It’s around about this time of year when people begin to question their New Year’s resolutions to commit to better health. You know what I am talking about. Right after NYE the number of people at the gym swells to an unholy number of hopeful fitness do-gooders. Yet without fail, by the end of the month the gym population begins to stabilize back to its pre New Year’s resolution numbers. But maybe, just maybe, this article will convince you to stick with your commitment to better health, change your DNA regarding your approach to fitness, and keep on exercising! Because exercise, as a new study has found, does just that. Exercise changes the shape and functioning of our genes, an important step on the way to improved health and fitness!
It is well known that exercise improves our health making us fitter, boosting our immune system, and reducing our susceptibility to illnesses such as diabetes and heart disease. But how exactly do our bodies receive benefits from exercise? A recent study, by scientists at the Karolinska Institute in Stockholm, believes that part of the answer may lie in our DNA. Our genes are amazing things, constantly turning on and off, and being expressed in response to changes in our environment. When genes are turned on they express proteins that prompt physiological responses in the body. Scientist have known that genes respond to exercise, but the real mystery is deciphering how those genes know how to respond to exercise, and the group at Karolinska discovered just that.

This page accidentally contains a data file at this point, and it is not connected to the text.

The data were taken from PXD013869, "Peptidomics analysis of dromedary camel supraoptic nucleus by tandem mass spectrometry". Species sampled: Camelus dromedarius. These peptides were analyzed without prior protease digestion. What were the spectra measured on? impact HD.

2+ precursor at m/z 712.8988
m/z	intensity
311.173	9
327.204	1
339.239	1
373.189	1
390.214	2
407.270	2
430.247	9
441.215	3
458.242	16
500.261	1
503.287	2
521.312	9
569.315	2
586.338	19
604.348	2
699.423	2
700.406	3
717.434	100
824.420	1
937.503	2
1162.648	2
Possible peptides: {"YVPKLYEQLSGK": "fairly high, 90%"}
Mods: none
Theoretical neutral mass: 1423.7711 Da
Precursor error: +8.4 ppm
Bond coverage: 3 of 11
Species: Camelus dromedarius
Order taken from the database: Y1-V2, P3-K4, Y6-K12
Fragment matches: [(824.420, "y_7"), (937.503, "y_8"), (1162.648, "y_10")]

In short, the answer is epigenetics, a process where a genes operation is changed, but not the actual DNA itself. How does this happen? Primarily through a process called methylation, where a cluster of atoms called a methyl group attach to the outside of a gene allowing it to receive and response to biochemical signals from body. Like those signals the body might send when you are exercising. To assess how exercise might influence epigenetics scientists at Karolinska devised a study to compare and contrasted gene response in the exercised and unexercised legs of participants. They had people pedal one-legged on a bike over a series of months, and then assessed the epigenetic response. Oh the things we do for science!
What they found was the exercised legs had significantly different patterns in the methyl groups on their genes, and most of the genes in question were known to play a role in energy, metabolism, insulin response, and inflammation within muscles. Essentially these are the genes that affect how healthy and fit a muscle, and by extension the body, had become.
So through exercise, they showed that we can change how are genes are use (i.e. change our DNA), and from that live healthier lives.
So get out there and exercise your genes!
You can read this awesome study in the journal Epigenetics.